That said, almost two-thirds of the women consumed diet sodas or drinks very infrequently, meaning less than once a week or never.
The new findings are based on a big study of women and show some groups are at even greater risk, with those drinking two or more diet drinks a day who were also obese having more than double the stroke risk.
Dr Yasmin Mossavar-Rahmani, lead author of the study and associate professor of clinical epidemiology and population health at the Albert Einstein College of Medicine in the Bronx, New York, said:'Many well-meaning people, especially those who are overweight or obese, drink low-calorie sweetened drinks to cut calories in their diet.
The study focused on over 80,000 post-menopausal women in the United States for an average of 11.9 years.
At the end of three years, the women were asked to report on their consumption of diet drinks, low calorie, artificially sweetened colas, fruit drinks, sodas etc. over the previous three months.
Research shows that consuming just two diet drinks or artificially sweetened drinks per day can raise the risk of stroke by a quarter (23 percent) and risk of heart disease by a third (29 percent).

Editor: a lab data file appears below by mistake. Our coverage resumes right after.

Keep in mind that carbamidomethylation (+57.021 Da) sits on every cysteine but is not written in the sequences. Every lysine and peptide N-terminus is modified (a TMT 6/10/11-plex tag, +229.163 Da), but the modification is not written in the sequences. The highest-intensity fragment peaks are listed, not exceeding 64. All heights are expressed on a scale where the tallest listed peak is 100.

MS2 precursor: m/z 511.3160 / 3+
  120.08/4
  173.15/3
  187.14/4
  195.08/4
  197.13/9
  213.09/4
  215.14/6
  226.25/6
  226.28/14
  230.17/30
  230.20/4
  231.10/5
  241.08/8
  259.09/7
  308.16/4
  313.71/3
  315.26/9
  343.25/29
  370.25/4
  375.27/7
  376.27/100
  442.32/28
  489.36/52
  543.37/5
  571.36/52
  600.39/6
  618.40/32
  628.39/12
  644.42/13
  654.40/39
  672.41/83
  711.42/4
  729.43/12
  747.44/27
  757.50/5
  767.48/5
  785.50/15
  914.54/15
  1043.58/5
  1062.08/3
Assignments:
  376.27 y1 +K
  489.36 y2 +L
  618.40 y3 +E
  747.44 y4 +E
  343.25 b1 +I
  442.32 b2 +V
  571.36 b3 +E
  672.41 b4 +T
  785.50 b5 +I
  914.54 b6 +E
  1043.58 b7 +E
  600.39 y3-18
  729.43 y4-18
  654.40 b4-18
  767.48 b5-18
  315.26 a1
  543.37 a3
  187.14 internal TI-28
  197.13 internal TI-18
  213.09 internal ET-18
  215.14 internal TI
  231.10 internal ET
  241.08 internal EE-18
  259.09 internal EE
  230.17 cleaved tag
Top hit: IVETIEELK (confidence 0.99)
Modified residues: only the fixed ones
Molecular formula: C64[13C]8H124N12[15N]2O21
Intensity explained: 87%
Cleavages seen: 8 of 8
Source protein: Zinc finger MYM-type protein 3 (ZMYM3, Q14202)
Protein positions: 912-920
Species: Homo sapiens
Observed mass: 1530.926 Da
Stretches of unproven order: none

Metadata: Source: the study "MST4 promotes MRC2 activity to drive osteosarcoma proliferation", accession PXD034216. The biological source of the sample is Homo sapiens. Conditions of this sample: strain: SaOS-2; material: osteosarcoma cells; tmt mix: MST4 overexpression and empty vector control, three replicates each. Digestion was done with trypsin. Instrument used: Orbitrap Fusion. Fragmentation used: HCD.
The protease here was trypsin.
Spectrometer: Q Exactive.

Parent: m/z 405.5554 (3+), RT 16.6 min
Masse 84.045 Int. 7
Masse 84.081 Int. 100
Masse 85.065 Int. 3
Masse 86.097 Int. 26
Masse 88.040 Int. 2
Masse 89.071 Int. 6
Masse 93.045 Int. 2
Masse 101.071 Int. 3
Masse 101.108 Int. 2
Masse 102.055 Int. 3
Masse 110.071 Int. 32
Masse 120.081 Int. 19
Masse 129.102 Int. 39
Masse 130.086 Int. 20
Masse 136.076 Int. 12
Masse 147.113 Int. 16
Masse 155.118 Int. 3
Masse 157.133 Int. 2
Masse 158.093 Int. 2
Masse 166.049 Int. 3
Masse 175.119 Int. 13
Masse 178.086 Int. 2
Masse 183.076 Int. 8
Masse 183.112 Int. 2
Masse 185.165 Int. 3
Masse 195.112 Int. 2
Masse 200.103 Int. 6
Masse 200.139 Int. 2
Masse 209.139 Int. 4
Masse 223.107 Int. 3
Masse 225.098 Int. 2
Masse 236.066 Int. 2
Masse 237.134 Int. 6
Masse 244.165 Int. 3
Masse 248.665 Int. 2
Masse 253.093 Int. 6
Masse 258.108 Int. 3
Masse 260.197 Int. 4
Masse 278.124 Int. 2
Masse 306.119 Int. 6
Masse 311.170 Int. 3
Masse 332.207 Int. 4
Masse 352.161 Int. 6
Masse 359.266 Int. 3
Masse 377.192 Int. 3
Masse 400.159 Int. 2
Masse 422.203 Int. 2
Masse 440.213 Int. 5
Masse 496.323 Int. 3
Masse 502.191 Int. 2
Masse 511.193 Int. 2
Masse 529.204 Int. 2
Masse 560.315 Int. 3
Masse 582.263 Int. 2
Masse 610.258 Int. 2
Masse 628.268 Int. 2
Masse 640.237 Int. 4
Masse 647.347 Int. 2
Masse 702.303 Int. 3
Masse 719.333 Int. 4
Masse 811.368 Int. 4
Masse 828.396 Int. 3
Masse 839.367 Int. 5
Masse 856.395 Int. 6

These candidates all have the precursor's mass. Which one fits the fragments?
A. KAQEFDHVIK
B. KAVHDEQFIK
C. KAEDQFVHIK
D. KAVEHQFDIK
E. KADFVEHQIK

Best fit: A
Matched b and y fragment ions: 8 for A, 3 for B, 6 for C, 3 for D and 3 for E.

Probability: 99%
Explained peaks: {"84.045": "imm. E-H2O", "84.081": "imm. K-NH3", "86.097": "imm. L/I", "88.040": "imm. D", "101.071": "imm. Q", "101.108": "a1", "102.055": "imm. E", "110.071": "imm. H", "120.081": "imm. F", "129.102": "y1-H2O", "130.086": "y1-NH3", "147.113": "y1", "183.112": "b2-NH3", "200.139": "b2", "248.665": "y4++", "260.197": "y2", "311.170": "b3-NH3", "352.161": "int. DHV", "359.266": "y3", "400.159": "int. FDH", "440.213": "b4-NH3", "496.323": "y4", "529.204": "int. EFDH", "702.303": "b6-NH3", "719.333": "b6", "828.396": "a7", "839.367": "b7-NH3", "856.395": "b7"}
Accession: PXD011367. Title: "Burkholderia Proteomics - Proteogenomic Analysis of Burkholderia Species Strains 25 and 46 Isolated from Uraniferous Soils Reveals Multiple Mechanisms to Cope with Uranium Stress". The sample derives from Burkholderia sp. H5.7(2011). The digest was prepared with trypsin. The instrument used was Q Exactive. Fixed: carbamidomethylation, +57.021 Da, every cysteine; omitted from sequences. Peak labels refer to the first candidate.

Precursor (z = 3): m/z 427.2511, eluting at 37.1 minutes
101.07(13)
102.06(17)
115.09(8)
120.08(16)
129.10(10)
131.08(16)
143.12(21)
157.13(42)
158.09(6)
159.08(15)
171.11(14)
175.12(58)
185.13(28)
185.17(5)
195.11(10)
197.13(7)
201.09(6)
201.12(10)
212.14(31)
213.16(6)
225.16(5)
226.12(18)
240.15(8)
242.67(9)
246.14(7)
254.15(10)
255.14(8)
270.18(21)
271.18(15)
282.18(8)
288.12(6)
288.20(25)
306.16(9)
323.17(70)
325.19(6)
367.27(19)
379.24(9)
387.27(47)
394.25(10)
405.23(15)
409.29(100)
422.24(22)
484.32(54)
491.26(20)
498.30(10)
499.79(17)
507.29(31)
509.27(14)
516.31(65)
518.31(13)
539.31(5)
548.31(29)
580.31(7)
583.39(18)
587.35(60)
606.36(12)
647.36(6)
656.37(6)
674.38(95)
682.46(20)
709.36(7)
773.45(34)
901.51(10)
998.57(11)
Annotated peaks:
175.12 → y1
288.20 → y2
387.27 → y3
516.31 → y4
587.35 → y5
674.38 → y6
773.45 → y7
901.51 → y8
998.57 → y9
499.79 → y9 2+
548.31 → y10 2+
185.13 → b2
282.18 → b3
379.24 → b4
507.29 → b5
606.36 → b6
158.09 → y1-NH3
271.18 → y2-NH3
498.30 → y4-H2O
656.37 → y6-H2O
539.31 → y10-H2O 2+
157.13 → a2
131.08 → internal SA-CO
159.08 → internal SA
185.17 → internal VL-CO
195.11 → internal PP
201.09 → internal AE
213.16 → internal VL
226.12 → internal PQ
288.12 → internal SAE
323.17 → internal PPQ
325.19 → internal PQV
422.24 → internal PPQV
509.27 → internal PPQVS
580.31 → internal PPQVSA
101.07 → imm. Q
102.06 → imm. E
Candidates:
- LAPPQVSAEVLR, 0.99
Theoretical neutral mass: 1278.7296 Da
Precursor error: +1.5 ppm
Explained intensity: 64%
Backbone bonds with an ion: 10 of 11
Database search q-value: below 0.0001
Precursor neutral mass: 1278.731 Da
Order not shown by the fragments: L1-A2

One serving of a diet drink in the study was regarded as 355ml.
Investigators tracked the general health of all the enrollees for an average of almost 12 years.
After taking into consideration a variety of stroke risk factors - including blood pressure status, smoking history and age - the study team concluded that heavy consumption of diet drinks did appear to be tied to cardiovascular risks in a number of ways.
As for the type of artificial sweetener, did the researchers find one in particular to be the culprit? No. Beware, your heart could be at risk. These results in postmenopausal women may not be generalizable to men or younger women.
"What is it about these diet drinks?"
"It is likely study subjects were already at a greater health risk and chose low-calorie sweetened beverages to manage their calorie and sugar intake as these products are proven safe and beneficial for those managing their weight and blood glucose levels", said Robert Rankin, president of the Calorie Control Council.
She says that more studies need to be done to tease apart which artificial sweeteners might be more or less associated with stroke, and to track more closely how long people drink diet beverages before their risk starts to rise.